Some reflections I shared at our Good Friday service today:
On this Good Friday, I simply want to tell you the man on the cross is to me. And, as I have before, I borrow a phrase from an Anglican bishop [John A. T. Robinson] to tell you that, for me, Jesus is the human face of God. When I look at Jesus, I see what we are meant to be: fully, exuberantly, and joyfully alive; and freely, vitally, and complete engaged in the give and take, the dance and delight, of love. More than anything else, love—God’s love for him, God’s love for the world—shaped, moved and energized Jesus. His life burned and glowed with love: for God, for creation, and for human beings in all their mystery and messiness. Love clarified his sight and enabled his vision of the world ruled by compassion, and his unwillingness to surrender that vision to harsh religion or coercive civil power sent him to the cross.
Love for the earth made Jesus vibrantly grateful for the beauty and bounty of the created order; the wonders of nature were his teachers; flowers and birds and farmers were his guides; lakes, mountains, sunrises and sunsets replenished his soul.
He was ablaze with a passion for freedom, justice, and peace; so, he was impatient with pretense and suspicious of power, tender toward children and compassionate toward the broken. Though it was radical and unprecedented in his time and place, he considered women to be equal to him and not inferior. He welcomed, rather than excluded, the stranger and the outcast. He grieved and celebrated and laughed and lamented without embarrassment or hesitation; he entered without reservation the joys and sorrows that came his way. He promised abundant life, and people believed that he could deliver what he promised because they knew that he himself was gloriously and wondrously alive, more alive than any human being has every been. When Carlyle Marney was asked, “Just what is a human being anyway?” his drawled response was: “Well, we’ve only had one so far.” That one was Jesus.
I hear his humanity calling out to mine, beckoning me, urging me, encouraging me to be done with holding back and trimming and hedging; to claim God-given freedom from fear and shame and guilt, to lose my false self in the great mystery of God’s reality, and to take up my true life by serving something far vaster than my own small ambitions and far more enduring than my short span of years: the rule and reign of God. When I see Jesus, I see what it means to be human and what I see awakens in me a desire to be like him.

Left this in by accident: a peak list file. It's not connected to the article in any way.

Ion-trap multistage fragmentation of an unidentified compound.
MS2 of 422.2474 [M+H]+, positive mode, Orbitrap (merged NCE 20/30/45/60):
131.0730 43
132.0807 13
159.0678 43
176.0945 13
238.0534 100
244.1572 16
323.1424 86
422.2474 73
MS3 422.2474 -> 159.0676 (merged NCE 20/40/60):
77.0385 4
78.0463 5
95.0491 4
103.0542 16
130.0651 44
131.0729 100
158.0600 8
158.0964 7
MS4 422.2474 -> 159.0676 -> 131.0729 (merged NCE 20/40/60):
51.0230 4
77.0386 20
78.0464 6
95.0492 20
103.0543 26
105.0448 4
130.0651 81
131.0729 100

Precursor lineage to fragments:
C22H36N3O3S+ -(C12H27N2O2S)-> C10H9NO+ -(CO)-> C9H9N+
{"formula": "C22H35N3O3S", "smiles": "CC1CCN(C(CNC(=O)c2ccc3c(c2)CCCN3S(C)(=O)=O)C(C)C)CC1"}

And shining from that face so radiant with humanity, I also see the bright light of God. One of the most breathtaking things Jesus ever said was: “The one who has seen me has seen the Father.” In other words, “When you look at me, you see what God is like.” That means that God is not aloof from us, detached and uninvolved, disinterested and disconnected. Instead, God is with us, one of us, sharing our lives, tasting our joys, feeling our sorrows. That means God is not vindictive and capricious, ready to pounce on every flaw and quickly punish every mistake and judge harshly every sin. Instead, God comes to us in our failure and lifts us out of shame and wipes the tears of guilt from our eyes and tells us, “I do not condemn you; instead, go and sin no more.” Reynolds Price said that, in Jesus, we hear spoken “that sentence all humankind craves from stories: The Maker of all things loves and wants me.”
The message of Jesus life and of his death is that incredible truth: The maker of all things love and wants us—wants me, wants you.
Thanks to the generosity of some people in our church, there hangs on the wall of my study a large print of Salvador Dali’s painting, The Sacrament of the Last Supper. From the day I first encountered it until now, it has shaped and expressed my faith. I happened upon the painting during an all-too quick dash through the National Gallery of Art in Washington, ,D.C., and it stopped me dead in my tracks. The disciples are seated around a large stone table, their heads bowed low in reverence for Jesus whose left hand is lightly touching his chest and whose right hand is pointed above. Behind and above him, through a set of large windows, you can see his arms stretched out as on the cross, embracing the the lake below him, the mountains encircling the lake, and the skies around him. Radiating from him is a pale but unmistakable stream of golden light.
The painting depicts my vision of Jesus faith. Somehow, this man who was born in Bethlehem, lived in Nazareth, preached in Galilee, shared the Last Supper with his disciples in Jerusalem and died on Calvary is also the embracing center of the universe. At the center of all things is the God like Jesus: arms and heart opened by love to the whole world.